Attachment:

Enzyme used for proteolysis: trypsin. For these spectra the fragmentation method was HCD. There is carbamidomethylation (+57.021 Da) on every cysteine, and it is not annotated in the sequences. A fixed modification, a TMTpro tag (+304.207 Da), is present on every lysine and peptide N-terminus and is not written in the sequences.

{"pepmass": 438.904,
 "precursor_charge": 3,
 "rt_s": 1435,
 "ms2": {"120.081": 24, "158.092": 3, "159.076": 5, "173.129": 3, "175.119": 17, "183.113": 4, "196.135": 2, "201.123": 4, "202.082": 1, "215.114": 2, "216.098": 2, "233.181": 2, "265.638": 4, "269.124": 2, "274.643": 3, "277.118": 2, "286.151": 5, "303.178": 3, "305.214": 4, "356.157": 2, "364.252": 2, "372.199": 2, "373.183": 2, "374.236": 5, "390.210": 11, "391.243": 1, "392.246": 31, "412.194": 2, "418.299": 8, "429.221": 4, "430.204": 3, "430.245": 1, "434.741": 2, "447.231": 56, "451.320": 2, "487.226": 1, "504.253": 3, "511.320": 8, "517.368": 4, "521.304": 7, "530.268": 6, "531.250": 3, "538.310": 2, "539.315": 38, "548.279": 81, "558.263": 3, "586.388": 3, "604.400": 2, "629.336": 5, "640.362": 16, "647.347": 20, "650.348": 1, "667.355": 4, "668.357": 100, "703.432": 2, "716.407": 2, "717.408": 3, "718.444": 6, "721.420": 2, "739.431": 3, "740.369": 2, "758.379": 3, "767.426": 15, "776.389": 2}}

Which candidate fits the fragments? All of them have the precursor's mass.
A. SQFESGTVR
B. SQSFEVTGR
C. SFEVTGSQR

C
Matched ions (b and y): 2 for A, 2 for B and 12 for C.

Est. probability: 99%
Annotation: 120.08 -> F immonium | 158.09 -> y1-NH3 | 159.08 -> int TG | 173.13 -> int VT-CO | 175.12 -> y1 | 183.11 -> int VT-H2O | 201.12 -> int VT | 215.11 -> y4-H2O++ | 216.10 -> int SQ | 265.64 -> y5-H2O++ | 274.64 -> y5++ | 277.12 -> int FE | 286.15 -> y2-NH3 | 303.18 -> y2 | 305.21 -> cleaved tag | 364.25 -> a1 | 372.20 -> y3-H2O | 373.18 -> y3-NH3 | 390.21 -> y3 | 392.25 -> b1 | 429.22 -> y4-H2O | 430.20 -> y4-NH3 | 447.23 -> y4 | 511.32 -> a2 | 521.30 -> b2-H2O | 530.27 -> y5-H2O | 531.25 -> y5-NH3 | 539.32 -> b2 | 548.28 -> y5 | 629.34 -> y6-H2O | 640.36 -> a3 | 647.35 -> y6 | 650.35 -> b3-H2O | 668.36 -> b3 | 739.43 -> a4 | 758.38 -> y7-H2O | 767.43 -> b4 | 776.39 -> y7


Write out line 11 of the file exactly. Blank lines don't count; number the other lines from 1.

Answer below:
Matched ions (b and y): 2 for A, 2 for B and 12 for C.